Haass is right about US diplomacy vs military means but the world still reacts to force or the threat of force. This is precisely why Iran is building its nuke program, to get the military strength to confront its enemies (who knows who after US influence abates) which as you say, plays into nationalism.

It's the ideological (i.e. religious) imperative that the US is worried about, along with its Sunni allies in the region and I dare say some of the newer players Haass refers to (China, India). No one wants a nuclear-armed Iran and none of the neighbors, as far as I know, have complained about the naval action in the Gulf this weekend. The one thing worse than gunboat diplomacy, they may realize, is having no gunboat at all.

James

gpc_don's picture

Regional Unrest ala Iraq is the danger NOT Nukes at least today

Just as some back ground:

In February 2005 Vice Adm. Lowell E. Jacoby of the Defense Intelligence Agency said, "We judge Iran can briefly close the Strait of Hormuz, relying on a layered strategy using predominantly naval, air, and some ground forces. [In 2004] it purchased North Korean torpedo and missile-armed fast attack craft and midget submarines, making marginal improvements to this capacity."

This June, Simon Henderson, Policy Watch: Facing Iran's Challenge: Safeguarding Oil Exports from the Persian Gulf:

"The U.S. Navy has long prepared for the mission of keeping open the Strait of Hormuz, recently with active cooperation from several NATO members and other allies. You might remember that in 1987 and 1988, the U.S. Navy clashed with Iranian forces. The Iranian navy was neutralized as a fighting force and Revolutionary Guard units suffered heavy losses; Guard bases on small islands and offshore rigs were destroyed. An attempt to attack tankers or close the Strait of Hormuz would be regarded by Washington, and indeed much of the rest of the world, as unacceptable. In the event of renewed fighting, Iran would suffer punishing losses-and fail.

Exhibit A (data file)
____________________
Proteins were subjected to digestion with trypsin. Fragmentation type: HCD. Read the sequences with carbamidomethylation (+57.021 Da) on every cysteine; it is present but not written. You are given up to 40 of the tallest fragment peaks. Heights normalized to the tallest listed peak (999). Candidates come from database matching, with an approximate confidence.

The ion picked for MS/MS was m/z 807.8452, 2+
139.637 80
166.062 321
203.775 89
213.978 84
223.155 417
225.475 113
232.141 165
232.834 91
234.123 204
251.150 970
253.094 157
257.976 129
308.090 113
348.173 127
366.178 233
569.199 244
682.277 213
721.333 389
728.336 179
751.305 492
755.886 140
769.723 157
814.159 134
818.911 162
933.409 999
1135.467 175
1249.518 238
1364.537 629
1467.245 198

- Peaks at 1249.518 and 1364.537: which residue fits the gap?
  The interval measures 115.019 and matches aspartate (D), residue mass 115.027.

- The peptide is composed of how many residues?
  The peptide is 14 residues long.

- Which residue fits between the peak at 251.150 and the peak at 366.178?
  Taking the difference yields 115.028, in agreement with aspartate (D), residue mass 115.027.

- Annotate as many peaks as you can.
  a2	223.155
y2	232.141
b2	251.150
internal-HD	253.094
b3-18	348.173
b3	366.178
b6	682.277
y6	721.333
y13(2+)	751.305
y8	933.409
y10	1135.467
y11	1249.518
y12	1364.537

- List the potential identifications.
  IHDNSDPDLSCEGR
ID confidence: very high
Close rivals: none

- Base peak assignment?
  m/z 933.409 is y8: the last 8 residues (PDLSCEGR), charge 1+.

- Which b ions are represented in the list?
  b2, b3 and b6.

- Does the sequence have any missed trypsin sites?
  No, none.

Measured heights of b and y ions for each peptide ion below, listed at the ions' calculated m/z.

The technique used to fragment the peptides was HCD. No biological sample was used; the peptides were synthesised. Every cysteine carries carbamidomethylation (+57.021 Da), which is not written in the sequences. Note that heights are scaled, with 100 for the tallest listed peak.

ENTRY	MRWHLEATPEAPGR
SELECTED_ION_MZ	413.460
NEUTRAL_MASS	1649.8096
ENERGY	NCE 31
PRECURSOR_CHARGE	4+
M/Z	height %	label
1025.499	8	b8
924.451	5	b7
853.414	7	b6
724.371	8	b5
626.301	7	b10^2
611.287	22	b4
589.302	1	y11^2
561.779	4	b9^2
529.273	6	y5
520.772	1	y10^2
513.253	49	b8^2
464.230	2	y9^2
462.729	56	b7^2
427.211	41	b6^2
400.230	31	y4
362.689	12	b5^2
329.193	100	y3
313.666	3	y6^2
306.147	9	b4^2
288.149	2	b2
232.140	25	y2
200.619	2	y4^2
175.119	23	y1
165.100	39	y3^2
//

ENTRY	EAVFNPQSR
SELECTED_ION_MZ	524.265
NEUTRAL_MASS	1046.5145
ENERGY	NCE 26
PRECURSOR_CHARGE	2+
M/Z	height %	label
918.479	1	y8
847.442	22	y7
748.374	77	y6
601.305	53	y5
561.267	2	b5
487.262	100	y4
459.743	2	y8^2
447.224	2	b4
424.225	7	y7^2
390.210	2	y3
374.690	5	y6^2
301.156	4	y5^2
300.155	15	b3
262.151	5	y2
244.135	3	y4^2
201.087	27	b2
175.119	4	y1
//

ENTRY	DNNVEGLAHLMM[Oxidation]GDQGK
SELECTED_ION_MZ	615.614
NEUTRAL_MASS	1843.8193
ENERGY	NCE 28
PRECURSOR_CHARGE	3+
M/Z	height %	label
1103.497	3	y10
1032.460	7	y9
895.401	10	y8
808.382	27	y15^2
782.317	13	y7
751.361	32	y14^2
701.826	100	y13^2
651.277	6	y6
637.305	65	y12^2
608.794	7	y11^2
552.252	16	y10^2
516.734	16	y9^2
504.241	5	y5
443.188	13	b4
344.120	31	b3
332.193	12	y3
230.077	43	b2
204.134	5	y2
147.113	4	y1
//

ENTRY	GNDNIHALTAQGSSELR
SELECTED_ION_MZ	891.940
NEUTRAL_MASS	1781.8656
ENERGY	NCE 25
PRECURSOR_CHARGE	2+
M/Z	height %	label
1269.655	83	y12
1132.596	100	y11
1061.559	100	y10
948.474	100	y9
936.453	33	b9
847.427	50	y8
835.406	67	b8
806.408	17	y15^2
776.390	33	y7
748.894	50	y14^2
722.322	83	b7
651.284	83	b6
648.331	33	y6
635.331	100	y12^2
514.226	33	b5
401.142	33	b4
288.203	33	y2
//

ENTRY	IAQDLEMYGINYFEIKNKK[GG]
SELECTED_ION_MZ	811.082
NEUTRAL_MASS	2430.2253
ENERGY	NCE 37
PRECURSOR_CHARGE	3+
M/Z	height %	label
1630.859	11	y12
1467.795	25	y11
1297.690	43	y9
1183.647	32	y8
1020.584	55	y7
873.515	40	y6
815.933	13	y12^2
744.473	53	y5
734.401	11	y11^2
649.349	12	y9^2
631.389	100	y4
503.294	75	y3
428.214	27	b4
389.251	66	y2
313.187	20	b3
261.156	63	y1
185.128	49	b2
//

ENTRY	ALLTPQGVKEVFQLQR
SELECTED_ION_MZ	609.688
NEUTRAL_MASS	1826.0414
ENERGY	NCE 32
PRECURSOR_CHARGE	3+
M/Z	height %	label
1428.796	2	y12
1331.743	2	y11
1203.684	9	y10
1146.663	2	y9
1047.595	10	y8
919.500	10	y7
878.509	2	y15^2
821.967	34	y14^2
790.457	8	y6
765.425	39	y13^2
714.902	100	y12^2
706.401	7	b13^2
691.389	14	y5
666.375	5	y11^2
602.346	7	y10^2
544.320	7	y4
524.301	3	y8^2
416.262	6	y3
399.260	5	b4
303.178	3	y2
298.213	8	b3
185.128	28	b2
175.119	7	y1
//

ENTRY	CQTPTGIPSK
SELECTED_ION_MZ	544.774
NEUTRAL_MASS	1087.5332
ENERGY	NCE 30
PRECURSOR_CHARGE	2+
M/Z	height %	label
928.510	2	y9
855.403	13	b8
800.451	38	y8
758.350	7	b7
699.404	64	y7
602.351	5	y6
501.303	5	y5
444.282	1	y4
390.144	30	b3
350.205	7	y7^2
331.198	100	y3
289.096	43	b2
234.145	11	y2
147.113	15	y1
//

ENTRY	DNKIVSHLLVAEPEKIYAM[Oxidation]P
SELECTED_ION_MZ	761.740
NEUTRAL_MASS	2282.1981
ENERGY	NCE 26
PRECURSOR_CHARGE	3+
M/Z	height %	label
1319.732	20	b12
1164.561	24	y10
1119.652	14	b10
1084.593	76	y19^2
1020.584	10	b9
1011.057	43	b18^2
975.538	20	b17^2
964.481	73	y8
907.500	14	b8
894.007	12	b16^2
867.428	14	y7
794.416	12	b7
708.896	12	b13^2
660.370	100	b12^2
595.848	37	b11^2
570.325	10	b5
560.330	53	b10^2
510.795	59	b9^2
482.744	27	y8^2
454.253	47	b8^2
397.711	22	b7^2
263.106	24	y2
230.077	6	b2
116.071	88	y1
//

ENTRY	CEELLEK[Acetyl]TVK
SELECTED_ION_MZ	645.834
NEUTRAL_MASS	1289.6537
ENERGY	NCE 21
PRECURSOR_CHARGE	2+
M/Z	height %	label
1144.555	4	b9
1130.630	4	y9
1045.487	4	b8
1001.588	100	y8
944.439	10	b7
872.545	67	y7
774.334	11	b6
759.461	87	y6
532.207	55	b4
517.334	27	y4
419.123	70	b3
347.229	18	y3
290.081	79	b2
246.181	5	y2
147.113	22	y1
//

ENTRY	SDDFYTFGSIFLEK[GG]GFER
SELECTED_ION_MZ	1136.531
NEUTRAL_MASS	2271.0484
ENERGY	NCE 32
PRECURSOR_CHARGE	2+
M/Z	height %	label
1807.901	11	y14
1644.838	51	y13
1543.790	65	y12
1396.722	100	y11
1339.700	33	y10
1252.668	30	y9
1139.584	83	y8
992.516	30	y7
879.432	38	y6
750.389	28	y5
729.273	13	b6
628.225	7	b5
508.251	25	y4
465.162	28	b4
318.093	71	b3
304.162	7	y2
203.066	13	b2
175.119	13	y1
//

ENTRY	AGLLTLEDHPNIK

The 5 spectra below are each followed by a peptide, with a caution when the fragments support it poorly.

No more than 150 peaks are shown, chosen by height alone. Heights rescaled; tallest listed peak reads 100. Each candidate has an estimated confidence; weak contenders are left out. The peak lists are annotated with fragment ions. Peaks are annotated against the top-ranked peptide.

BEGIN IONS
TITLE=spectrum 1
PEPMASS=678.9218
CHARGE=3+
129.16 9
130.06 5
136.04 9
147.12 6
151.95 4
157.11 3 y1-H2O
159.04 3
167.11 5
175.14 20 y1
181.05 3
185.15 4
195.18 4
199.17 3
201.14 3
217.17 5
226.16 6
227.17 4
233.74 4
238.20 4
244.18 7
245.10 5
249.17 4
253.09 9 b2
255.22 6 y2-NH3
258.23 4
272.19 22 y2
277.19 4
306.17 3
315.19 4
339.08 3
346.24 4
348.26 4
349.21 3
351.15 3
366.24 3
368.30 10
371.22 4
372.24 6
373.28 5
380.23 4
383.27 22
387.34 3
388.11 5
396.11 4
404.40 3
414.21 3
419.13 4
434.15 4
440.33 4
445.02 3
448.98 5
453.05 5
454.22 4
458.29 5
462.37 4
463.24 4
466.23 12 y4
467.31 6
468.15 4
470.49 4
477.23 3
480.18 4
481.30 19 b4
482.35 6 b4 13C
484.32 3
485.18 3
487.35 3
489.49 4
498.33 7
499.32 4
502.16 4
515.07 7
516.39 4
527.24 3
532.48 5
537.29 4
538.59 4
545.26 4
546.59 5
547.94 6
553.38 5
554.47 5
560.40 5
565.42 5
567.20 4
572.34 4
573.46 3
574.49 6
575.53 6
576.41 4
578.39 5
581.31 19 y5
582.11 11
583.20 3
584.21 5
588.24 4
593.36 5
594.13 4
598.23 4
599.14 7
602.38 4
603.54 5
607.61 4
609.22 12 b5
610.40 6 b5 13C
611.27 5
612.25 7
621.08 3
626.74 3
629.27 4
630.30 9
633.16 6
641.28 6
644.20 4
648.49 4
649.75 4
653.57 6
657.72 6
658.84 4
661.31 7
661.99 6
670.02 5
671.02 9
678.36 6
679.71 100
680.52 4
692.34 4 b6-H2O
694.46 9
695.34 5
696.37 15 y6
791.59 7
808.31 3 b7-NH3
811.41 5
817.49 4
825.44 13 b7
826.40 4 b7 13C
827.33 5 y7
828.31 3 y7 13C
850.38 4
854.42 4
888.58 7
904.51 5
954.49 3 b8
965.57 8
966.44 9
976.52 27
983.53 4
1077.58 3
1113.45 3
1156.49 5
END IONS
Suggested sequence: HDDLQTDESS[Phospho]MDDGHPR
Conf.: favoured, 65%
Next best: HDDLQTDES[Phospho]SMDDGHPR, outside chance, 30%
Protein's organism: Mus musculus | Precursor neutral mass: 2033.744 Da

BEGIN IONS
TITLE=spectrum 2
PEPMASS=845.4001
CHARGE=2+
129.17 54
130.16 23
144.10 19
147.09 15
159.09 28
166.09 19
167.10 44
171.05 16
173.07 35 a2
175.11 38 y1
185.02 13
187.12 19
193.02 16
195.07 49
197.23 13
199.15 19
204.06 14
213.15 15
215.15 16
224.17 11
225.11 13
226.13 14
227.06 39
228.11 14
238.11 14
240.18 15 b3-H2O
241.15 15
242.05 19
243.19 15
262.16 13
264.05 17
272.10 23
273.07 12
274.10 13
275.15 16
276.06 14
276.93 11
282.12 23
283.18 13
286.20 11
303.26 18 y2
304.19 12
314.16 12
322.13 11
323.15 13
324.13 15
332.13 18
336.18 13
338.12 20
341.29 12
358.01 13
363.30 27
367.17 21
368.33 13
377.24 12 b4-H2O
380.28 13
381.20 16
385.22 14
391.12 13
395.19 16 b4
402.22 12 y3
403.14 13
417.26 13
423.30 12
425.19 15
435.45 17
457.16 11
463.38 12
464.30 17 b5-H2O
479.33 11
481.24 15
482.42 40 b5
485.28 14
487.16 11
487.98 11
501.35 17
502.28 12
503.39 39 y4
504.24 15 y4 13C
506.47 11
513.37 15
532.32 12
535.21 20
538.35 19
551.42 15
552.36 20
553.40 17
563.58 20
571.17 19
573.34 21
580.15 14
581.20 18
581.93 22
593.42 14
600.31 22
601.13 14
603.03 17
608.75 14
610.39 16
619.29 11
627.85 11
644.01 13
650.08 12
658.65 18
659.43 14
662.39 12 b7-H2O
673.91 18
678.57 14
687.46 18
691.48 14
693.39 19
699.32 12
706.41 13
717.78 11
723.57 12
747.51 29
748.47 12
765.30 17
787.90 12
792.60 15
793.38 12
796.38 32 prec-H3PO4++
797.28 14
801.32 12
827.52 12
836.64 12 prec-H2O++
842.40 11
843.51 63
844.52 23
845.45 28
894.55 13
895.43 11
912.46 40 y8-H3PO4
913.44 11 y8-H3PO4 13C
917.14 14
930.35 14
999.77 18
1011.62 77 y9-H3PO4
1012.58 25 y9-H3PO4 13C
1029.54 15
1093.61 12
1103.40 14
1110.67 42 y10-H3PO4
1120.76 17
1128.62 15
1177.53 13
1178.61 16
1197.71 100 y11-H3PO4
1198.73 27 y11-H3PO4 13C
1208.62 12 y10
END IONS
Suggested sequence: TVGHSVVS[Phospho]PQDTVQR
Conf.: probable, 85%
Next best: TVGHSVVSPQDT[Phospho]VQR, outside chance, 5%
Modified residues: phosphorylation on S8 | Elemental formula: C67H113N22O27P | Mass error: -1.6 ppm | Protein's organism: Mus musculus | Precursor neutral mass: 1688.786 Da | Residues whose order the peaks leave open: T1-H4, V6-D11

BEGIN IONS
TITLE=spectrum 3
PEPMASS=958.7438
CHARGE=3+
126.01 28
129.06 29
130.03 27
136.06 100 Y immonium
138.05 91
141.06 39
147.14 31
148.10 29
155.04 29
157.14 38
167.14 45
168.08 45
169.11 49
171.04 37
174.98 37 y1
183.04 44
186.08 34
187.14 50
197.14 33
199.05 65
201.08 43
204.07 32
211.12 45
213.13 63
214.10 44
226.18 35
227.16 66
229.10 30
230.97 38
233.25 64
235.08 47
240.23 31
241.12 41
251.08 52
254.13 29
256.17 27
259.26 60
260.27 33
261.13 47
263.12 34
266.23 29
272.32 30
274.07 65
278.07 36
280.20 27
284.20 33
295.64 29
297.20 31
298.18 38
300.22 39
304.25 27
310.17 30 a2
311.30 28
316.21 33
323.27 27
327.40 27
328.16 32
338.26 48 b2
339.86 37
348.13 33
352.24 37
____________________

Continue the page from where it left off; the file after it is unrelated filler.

But even a successful conflict to keep open the Strait of Hormuz would come at a cost. In the 1980s, damage sustained by U.S. forces was insignificant. The next time could be different. According to Iranians close to the Tehran regime, Iran is prepared to incite local rebellions among its coreligionist Shiite Muslim communities in countries across the Middle East. Saudi Arabia, where Shiites form a local majority in the oil-rich Eastern Province, could be one target. The island of Bahrain, where the Shiites form a majority and the U.S. Navy's Fifth Fleet is headquartered, could be another. Tactical mistakes by the U.S. military could adversely affect world opinion, as happened in 1988, 290 people on an Iranian airliner perished when the U.S. guided missile cruiser Vincennes mistook it for an attacking fighter. And were Iran to develop deliverable nuclear weapons, during times of tension the entire Persian Gulf would effectively become a no-go zone for U.S. aircraft carriers and other large navy ships."